Hong Kong's highest court has cleared the way for the sale of public property including 150 shopping centers and almost 80,000 parking spaces.
The property will be sold to investors as shares in what is known as the Link real-estate investment trust.
The sale was delayed more than eight months after an elderly public housing resident challenged the deal, claiming it violated the city's housing codes.
After the court dismissed the case Tuesday, Hong Kong's housing secretary, Michael Suen told reporters no further delays were expected, although a new date for the public offering has not been set. "I haven't got a time table except to say that we will be doing it in earnest and hope to achieve it in the shortest possible time," he said.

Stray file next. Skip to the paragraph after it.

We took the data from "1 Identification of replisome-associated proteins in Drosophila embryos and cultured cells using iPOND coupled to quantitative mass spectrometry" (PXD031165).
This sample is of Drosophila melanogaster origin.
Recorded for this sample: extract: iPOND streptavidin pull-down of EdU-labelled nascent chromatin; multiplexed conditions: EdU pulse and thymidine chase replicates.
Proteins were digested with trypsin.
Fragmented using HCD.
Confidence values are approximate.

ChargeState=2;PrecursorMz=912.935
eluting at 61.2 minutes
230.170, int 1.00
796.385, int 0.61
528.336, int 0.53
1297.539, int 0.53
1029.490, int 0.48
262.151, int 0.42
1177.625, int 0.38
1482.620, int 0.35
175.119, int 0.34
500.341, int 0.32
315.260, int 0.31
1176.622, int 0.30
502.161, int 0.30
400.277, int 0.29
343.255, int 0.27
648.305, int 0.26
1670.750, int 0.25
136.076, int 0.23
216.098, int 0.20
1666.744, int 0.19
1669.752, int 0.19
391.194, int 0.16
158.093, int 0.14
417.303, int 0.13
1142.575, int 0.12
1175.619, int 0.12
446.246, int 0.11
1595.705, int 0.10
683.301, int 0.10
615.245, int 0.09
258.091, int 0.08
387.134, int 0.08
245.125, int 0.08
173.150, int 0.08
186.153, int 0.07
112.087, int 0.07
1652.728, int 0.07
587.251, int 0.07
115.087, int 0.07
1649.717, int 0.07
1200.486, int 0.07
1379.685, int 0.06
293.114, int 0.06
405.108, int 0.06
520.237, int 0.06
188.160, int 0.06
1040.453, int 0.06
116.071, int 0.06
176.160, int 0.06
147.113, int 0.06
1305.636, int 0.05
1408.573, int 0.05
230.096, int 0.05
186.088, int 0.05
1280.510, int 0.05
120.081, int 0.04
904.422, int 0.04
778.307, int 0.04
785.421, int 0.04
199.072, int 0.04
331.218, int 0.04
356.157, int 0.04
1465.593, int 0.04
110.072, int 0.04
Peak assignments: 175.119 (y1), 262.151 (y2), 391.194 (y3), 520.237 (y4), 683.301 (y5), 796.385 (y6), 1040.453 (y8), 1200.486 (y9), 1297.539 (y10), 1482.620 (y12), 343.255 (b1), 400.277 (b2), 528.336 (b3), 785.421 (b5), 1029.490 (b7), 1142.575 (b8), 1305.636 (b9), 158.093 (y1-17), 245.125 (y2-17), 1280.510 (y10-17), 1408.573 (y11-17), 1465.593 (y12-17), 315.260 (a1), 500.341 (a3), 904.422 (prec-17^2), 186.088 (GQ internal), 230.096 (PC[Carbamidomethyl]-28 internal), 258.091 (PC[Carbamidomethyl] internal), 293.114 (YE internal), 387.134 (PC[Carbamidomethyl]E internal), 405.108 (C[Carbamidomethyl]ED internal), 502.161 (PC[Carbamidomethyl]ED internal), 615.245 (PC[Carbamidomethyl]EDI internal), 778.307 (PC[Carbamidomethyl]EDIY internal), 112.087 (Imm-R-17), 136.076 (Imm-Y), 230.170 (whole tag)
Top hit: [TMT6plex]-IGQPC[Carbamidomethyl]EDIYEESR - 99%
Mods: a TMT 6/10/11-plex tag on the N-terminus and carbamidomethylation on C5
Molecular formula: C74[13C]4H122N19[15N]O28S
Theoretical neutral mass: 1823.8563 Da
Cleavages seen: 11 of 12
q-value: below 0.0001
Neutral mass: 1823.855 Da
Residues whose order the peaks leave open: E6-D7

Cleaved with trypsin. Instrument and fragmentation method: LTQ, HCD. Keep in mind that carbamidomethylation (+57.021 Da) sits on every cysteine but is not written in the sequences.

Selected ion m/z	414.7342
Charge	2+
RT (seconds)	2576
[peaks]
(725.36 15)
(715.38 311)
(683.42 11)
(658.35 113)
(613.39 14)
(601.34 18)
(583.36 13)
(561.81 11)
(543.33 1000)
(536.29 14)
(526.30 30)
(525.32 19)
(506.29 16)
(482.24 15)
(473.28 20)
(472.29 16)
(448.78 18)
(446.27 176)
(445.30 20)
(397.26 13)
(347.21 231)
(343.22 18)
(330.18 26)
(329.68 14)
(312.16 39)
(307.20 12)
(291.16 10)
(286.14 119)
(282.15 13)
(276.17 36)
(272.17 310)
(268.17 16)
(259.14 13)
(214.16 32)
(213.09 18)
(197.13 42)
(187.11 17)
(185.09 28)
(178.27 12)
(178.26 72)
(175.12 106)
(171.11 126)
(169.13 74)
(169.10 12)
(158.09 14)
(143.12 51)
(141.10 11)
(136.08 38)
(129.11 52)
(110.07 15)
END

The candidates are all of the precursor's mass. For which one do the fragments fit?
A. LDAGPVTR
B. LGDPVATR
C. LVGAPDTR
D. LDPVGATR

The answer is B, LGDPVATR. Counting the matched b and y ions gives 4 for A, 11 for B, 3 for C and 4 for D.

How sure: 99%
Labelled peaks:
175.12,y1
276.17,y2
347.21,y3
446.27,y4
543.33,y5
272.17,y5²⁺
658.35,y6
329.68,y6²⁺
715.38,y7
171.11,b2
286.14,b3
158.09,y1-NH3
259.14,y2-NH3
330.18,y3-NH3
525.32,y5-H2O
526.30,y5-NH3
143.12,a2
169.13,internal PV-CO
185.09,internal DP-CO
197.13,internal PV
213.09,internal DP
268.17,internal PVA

Some of the proceeds from the estimated $3 billion offering are earmarked for the government's public housing authority.
Meanwhile, the Singapore-based Raffles Hotel chain has just been sold for a reported $860 million to a U.S. private equity firm, Colony Capital.
The sale covers 41 hotels in 35 countries, including Raffle's flagship property in Singapore, a 118-year-old hotel named after the city-state's founding father, Sir Stamford Raffles.
Colony Capital insists it will protect the legacy of the landmark hotel, which was designated a national monument in 1987.
In other news, Chinese carmaker Nanjing Automobile won a bidding war for Britain's bankrupt MG Rover.
The Chinese firm offered a reported $90 million for the iconic British company. Nanjing will shift some of MG Rover's operations to China but says it will still produce some cars in Britain.